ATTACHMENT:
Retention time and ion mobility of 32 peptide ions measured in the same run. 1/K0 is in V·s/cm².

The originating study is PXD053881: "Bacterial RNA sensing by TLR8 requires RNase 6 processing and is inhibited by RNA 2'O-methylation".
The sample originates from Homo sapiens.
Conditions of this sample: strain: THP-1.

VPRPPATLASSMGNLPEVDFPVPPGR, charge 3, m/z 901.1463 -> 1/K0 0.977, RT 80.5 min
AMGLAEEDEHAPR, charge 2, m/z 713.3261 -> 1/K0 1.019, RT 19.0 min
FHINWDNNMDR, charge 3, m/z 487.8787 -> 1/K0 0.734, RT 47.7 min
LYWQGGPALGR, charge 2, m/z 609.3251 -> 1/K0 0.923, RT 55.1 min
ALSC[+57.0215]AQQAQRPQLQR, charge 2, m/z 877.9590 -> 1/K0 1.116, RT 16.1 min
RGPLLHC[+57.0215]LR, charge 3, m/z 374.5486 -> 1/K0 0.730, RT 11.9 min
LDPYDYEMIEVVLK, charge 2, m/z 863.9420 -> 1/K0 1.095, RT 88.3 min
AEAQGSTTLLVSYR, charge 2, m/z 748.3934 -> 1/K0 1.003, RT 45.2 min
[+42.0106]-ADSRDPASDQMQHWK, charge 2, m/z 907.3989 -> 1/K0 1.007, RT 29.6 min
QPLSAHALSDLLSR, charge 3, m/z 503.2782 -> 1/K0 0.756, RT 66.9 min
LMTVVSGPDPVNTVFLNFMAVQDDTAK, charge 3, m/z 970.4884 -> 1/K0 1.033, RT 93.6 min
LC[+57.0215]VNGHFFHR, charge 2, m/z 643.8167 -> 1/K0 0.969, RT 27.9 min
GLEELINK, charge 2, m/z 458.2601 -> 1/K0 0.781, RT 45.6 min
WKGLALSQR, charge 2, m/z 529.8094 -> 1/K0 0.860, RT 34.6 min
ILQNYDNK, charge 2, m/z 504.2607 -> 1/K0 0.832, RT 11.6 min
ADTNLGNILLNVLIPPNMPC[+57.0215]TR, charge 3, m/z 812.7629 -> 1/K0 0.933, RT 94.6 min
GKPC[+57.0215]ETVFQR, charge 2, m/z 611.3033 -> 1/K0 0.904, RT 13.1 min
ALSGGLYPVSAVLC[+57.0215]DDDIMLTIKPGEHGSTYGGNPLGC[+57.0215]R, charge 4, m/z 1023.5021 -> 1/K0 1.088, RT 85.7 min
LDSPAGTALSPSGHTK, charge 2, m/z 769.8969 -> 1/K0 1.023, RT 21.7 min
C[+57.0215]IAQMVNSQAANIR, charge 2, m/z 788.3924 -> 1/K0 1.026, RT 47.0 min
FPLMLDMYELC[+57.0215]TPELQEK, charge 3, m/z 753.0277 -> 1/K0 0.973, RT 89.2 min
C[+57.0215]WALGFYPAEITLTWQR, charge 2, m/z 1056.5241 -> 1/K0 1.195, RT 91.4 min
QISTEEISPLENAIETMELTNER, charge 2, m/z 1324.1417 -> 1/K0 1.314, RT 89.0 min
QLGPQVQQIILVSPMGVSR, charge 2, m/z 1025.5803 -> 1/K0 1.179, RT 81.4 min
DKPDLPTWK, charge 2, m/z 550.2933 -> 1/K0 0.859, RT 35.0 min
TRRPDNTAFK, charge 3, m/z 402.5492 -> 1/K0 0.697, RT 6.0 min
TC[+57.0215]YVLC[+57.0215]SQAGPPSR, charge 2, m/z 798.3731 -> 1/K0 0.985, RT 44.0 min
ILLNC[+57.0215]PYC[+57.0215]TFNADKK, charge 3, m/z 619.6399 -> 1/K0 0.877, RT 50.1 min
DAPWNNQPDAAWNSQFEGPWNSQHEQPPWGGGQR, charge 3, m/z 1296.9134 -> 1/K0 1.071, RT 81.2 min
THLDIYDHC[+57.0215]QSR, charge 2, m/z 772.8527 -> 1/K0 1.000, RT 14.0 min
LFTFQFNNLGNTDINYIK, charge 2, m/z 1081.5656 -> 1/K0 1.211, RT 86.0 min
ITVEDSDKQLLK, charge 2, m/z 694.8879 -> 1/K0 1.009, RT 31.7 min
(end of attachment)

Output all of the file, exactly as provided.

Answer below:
Retention time and ion mobility of 32 peptide ions measured in the same run. 1/K0 is in V·s/cm².

The originating study is PXD053881: "Bacterial RNA sensing by TLR8 requires RNase 6 processing and is inhibited by RNA 2'O-methylation".
The sample originates from Homo sapiens.
Conditions of this sample: strain: THP-1.

VPRPPATLASSMGNLPEVDFPVPPGR, charge 3, m/z 901.1463 -> 1/K0 0.977, RT 80.5 min
AMGLAEEDEHAPR, charge 2, m/z 713.3261 -> 1/K0 1.019, RT 19.0 min
FHINWDNNMDR, charge 3, m/z 487.8787 -> 1/K0 0.734, RT 47.7 min
LYWQGGPALGR, charge 2, m/z 609.3251 -> 1/K0 0.923, RT 55.1 min
ALSC[+57.0215]AQQAQRPQLQR, charge 2, m/z 877.9590 -> 1/K0 1.116, RT 16.1 min
RGPLLHC[+57.0215]LR, charge 3, m/z 374.5486 -> 1/K0 0.730, RT 11.9 min
LDPYDYEMIEVVLK, charge 2, m/z 863.9420 -> 1/K0 1.095, RT 88.3 min
AEAQGSTTLLVSYR, charge 2, m/z 748.3934 -> 1/K0 1.003, RT 45.2 min
[+42.0106]-ADSRDPASDQMQHWK, charge 2, m/z 907.3989 -> 1/K0 1.007, RT 29.6 min
QPLSAHALSDLLSR, charge 3, m/z 503.2782 -> 1/K0 0.756, RT 66.9 min
LMTVVSGPDPVNTVFLNFMAVQDDTAK, charge 3, m/z 970.4884 -> 1/K0 1.033, RT 93.6 min
LC[+57.0215]VNGHFFHR, charge 2, m/z 643.8167 -> 1/K0 0.969, RT 27.9 min
GLEELINK, charge 2, m/z 458.2601 -> 1/K0 0.781, RT 45.6 min
WKGLALSQR, charge 2, m/z 529.8094 -> 1/K0 0.860, RT 34.6 min
ILQNYDNK, charge 2, m/z 504.2607 -> 1/K0 0.832, RT 11.6 min
ADTNLGNILLNVLIPPNMPC[+57.0215]TR, charge 3, m/z 812.7629 -> 1/K0 0.933, RT 94.6 min
GKPC[+57.0215]ETVFQR, charge 2, m/z 611.3033 -> 1/K0 0.904, RT 13.1 min
ALSGGLYPVSAVLC[+57.0215]DDDIMLTIKPGEHGSTYGGNPLGC[+57.0215]R, charge 4, m/z 1023.5021 -> 1/K0 1.088, RT 85.7 min
LDSPAGTALSPSGHTK, charge 2, m/z 769.8969 -> 1/K0 1.023, RT 21.7 min
C[+57.0215]IAQMVNSQAANIR, charge 2, m/z 788.3924 -> 1/K0 1.026, RT 47.0 min
FPLMLDMYELC[+57.0215]TPELQEK, charge 3, m/z 753.0277 -> 1/K0 0.973, RT 89.2 min
C[+57.0215]WALGFYPAEITLTWQR, charge 2, m/z 1056.5241 -> 1/K0 1.195, RT 91.4 min
QISTEEISPLENAIETMELTNER, charge 2, m/z 1324.1417 -> 1/K0 1.314, RT 89.0 min
QLGPQVQQIILVSPMGVSR, charge 2, m/z 1025.5803 -> 1/K0 1.179, RT 81.4 min
DKPDLPTWK, charge 2, m/z 550.2933 -> 1/K0 0.859, RT 35.0 min
TRRPDNTAFK, charge 3, m/z 402.5492 -> 1/K0 0.697, RT 6.0 min
TC[+57.0215]YVLC[+57.0215]SQAGPPSR, charge 2, m/z 798.3731 -> 1/K0 0.985, RT 44.0 min
ILLNC[+57.0215]PYC[+57.0215]TFNADKK, charge 3, m/z 619.6399 -> 1/K0 0.877, RT 50.1 min
DAPWNNQPDAAWNSQFEGPWNSQHEQPPWGGGQR, charge 3, m/z 1296.9134 -> 1/K0 1.071, RT 81.2 min
THLDIYDHC[+57.0215]QSR, charge 2, m/z 772.8527 -> 1/K0 1.000, RT 14.0 min
LFTFQFNNLGNTDINYIK, charge 2, m/z 1081.5656 -> 1/K0 1.211, RT 86.0 min
ITVEDSDKQLLK, charge 2, m/z 694.8879 -> 1/K0 1.009, RT 31.7 min